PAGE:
The high alpine country has been in the clouds for seemingly weeks, and for the most part observations of the higher ridgelines have been few and far between. With a clear afternoon yesterday, it was apparent there has been significant CORNICE growth primarily on EASTERLY and NORTHERLY aspects throughout the range. Give these curling wavelike features a wide berth and make sure you are well on terra firma on the windward side of ridges where cornices reside. Cornice fall not only is hazardous if it gives way beneath you, but can affect travelers if it falls from above when you are travelling on slopes below. Cornice fall can be the big trigger that starts avalanches on slopes below as the falling blocks can be of tremendous weight and scale. Cold temps and forecasted cloudy skies should keep these relatively locked up today, but if sunnier conditions prevail, be aware that solar gain could contribute to loosening freshly formed cornices on easterly aspects.

advisory discussion

THANKS TO ALL OUR VOLUNTEER OBSERVERS.  It has been a great help to have all the additional snowpack information during our massive storm cycle of February.  Keep up the good work as this is a great community effort.  Enjoy and be safe out there!!!

Weather and CURRENT CONDITIONS
weather summary

Very cold conditions with mostly cloudy skies are on tap for today. Be prepared for temps in the low teens (11-19F) below 10000ft and single digit temperatures (3-8F) above 10000ft. Scattered snow showers are also expected with moderate to strong northerly winds. Up to 1” of snow is forecast for the mountains today. It is supposed to clear up tonight and with it temperatures could drop into the negative range where inversions occur. A slider system with light cold snow is still looking good for our area beginning Wednesday.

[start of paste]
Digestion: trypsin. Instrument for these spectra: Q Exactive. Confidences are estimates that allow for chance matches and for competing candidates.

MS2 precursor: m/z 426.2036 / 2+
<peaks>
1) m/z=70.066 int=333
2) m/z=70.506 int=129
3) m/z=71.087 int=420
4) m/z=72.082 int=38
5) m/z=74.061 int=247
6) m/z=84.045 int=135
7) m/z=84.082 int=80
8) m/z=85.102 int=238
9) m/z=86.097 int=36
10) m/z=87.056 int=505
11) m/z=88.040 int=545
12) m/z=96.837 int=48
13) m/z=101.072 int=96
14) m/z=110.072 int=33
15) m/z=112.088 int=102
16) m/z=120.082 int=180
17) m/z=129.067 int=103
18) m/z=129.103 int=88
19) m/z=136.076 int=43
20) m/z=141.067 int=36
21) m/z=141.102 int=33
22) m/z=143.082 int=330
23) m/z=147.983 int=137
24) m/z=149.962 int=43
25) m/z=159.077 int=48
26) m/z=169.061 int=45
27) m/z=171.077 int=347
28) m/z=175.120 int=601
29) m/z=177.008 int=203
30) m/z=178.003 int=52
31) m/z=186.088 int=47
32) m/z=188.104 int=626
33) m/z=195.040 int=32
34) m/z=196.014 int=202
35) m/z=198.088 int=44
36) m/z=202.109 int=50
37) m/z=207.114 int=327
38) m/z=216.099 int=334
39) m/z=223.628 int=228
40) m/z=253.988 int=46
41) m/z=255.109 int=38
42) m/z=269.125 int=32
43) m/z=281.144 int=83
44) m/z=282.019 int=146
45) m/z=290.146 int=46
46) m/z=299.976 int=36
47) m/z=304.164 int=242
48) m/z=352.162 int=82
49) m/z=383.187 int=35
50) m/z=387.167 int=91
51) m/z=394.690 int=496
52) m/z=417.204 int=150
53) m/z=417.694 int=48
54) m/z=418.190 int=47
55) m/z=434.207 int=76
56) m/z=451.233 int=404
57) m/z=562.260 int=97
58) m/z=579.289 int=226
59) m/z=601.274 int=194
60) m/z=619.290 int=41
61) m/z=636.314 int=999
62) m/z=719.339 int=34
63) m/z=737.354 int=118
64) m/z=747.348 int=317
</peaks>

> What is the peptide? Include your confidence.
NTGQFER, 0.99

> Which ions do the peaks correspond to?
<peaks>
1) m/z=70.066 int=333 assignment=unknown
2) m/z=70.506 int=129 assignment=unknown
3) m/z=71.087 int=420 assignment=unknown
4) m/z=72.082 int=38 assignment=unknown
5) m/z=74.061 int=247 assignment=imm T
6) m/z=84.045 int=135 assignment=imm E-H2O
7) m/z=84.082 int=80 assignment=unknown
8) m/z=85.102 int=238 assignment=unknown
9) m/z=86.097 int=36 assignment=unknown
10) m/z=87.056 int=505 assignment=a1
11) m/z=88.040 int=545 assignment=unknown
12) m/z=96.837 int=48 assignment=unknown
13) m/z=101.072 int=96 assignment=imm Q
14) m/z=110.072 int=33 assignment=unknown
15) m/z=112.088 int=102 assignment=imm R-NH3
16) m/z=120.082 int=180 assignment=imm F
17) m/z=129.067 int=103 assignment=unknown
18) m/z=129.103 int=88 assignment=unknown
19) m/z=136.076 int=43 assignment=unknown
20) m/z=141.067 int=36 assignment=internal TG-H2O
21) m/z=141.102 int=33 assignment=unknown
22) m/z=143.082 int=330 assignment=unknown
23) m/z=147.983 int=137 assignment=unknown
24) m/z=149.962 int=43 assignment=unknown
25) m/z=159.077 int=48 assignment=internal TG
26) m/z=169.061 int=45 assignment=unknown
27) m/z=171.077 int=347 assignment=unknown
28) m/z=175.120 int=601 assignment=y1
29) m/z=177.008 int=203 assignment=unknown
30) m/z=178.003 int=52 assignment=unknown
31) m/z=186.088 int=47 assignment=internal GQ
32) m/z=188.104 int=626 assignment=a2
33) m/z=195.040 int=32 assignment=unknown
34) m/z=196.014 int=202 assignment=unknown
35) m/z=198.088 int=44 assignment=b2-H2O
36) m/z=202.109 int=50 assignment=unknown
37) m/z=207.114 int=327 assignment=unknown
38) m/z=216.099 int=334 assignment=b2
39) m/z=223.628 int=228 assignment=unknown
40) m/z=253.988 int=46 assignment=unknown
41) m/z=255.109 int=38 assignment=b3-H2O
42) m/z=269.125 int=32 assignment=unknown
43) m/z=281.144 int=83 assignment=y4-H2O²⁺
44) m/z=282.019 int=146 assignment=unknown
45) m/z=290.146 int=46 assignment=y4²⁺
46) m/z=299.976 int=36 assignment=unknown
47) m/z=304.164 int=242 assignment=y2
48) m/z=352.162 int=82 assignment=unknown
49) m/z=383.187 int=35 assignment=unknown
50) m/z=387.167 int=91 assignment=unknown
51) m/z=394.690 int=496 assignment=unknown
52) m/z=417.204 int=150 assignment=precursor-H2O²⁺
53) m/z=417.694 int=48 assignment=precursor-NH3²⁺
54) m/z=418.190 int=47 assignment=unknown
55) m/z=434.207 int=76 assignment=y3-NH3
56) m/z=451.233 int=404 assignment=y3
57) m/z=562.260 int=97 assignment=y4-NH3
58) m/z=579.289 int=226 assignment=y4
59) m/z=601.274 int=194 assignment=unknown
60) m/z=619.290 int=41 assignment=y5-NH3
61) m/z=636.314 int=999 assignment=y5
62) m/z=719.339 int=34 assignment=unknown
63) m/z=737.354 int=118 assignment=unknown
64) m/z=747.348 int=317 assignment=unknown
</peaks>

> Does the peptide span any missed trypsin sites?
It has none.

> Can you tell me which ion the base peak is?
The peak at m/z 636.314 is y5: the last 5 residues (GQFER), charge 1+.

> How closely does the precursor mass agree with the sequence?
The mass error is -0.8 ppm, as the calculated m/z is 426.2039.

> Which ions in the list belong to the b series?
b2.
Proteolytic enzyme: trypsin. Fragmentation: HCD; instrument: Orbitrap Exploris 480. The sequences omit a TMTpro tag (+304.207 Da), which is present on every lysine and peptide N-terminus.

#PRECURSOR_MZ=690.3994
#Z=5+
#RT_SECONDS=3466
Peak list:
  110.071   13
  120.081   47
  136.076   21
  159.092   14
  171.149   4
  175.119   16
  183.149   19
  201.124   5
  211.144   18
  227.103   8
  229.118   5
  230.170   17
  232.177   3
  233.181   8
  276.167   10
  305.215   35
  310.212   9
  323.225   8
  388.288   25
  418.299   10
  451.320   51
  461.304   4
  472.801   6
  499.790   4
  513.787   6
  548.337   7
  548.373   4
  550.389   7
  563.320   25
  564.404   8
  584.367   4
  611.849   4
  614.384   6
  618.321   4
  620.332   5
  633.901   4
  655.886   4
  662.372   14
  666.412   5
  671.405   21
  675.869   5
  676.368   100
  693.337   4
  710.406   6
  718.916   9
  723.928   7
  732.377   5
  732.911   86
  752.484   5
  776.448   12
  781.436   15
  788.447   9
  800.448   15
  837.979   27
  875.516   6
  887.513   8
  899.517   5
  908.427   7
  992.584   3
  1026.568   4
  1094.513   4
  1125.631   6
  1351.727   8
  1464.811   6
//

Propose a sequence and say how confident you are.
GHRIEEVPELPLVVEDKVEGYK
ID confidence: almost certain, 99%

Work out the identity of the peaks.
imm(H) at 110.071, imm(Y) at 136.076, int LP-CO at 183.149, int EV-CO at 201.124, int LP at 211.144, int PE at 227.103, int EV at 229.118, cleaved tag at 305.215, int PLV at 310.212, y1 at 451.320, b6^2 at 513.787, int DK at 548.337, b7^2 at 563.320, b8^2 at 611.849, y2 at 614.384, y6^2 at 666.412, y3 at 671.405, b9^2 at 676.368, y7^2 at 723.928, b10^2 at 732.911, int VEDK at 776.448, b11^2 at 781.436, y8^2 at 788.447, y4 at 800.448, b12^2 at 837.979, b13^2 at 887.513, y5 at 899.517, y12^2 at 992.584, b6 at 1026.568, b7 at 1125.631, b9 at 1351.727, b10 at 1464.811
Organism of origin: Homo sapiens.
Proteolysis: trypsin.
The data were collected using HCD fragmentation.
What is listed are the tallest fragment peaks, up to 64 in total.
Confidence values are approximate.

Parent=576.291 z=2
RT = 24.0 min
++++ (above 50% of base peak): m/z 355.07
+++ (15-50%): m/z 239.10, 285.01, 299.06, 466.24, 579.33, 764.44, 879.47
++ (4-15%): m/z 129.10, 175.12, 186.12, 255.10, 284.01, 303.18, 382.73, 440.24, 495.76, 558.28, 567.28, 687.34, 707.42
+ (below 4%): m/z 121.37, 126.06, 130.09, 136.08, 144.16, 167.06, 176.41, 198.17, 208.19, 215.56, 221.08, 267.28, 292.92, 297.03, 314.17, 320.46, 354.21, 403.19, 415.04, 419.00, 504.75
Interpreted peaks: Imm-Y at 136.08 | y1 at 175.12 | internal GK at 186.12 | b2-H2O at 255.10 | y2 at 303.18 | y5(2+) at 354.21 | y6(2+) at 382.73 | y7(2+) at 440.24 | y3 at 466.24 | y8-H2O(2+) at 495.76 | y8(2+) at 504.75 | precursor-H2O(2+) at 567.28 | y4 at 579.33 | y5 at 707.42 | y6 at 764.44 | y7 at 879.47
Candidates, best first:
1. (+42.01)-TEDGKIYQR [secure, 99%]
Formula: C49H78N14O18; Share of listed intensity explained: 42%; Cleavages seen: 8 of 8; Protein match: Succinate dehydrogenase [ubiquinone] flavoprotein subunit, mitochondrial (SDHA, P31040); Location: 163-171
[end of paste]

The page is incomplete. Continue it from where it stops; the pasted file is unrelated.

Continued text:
Two-Day Mountain Weather Forecast Produced in partnership with the Reno NWS
For 8,000 ft. to 10,000 ft.
Monday Monday Night Tuesday
Weather: Mostly cloudy. Scattered snow showers. Snow levels below 7000 feet. Chance of precipitation is 25%. Partly cloudy then becoming clear. Snow levels below 7000 feet. Chance of precipitation is 0%. Sunny. Snow levels below 7000 feet. Chance of precipitation is 0%.
Temperatures: 11 to 19. deg. F. 2 below to 4 above zero. deg. F. 21 to 27. deg. F.
Mid Slope Winds: North around 15 mph with gusts to 35 mph. North around 15 mph with gusts to 35 mph. North around 15 mph. Gusts up to 35 mph.
Expected snowfall: Up to 1 inch. | SWE = trace amounts. in. No accumulation. | SWE = none. in. No accumulation. | SWE = none. in.
Over 10,000 ft.
Monday Monday Night Tuesday
Weather: Mostly cloudy. Isolated snow showers. Snow levels below 7000 feet. Chance of precipitation is 20%. Partly cloudy then becoming clear. Snow levels below 7000 feet. Chance of precipitation is 0%. Sunny. Snow levels below 7000 feet. Chance of precipitation is 0%.
Temperatures: 3 to 8. deg. F. 5 below to zero. deg. F. 14 to 19. deg. F.
Ridge Top Winds: North 15 to 30 mph with gusts to 45 mph. North 15 to 30 mph with gusts to 50 mph. North 20 to 30 mph with gusts to 50 mph.
Expected snowfall: Up to 1 inch. | SWE = trace amounts. in. No accumulation. | SWE = none. in. No accumulation. | SWE = none. in.
Disclaimer
This Avalanche Advisory is designed to generally describe avalanche conditions where local variations always occur. This product only applies to backcountry areas located outside established ski area boundaries. The information in this Avalanche Advisory is provided by the Eastern Sierra Avalanche Center, who is solely responsible for its content.

ESAC receives support from ...